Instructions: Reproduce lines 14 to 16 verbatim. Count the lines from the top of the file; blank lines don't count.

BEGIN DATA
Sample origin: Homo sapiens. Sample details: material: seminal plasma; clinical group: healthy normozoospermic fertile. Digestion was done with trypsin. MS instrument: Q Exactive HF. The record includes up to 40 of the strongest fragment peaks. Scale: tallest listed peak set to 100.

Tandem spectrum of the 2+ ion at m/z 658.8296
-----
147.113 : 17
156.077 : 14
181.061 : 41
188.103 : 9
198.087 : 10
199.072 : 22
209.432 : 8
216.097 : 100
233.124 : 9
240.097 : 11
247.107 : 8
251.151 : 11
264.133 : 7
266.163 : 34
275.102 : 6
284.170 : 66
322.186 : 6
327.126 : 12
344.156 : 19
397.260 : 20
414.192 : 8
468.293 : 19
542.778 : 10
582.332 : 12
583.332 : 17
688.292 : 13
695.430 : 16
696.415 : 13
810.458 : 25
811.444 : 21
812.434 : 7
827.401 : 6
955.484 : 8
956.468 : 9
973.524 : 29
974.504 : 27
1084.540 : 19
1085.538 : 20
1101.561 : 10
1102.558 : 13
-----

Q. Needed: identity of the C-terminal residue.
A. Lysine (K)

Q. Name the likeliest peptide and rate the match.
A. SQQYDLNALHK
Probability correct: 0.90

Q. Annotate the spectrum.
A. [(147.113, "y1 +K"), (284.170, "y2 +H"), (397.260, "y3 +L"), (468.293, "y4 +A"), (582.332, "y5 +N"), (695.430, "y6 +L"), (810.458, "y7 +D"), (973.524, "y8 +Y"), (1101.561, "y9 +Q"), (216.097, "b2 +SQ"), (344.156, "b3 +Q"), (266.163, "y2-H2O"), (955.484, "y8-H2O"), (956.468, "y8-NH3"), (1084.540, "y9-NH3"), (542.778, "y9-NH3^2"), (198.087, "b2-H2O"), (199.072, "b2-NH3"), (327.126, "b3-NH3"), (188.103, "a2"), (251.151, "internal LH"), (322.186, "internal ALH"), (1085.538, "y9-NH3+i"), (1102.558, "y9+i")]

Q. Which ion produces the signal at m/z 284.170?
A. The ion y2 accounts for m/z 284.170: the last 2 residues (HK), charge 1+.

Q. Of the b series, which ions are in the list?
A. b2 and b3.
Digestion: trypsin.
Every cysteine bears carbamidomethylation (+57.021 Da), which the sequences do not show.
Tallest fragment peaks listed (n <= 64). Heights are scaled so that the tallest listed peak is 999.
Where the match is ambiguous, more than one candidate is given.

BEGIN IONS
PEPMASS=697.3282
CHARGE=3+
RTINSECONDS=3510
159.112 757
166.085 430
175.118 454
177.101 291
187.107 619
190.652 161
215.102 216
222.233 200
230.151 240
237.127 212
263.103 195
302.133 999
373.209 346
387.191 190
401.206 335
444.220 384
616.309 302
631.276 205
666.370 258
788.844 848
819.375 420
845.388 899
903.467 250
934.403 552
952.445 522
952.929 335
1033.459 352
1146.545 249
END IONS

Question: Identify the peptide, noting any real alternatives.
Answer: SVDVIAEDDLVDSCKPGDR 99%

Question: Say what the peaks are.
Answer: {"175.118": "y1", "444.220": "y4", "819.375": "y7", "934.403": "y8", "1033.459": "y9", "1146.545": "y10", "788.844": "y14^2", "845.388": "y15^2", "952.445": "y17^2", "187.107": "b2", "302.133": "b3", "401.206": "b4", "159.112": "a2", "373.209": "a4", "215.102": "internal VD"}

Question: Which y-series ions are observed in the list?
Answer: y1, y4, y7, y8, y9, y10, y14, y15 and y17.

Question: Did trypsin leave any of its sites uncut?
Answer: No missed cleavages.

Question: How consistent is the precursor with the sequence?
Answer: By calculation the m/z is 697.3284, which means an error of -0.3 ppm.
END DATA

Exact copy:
247.107 : 8
251.151 : 11
264.133 : 7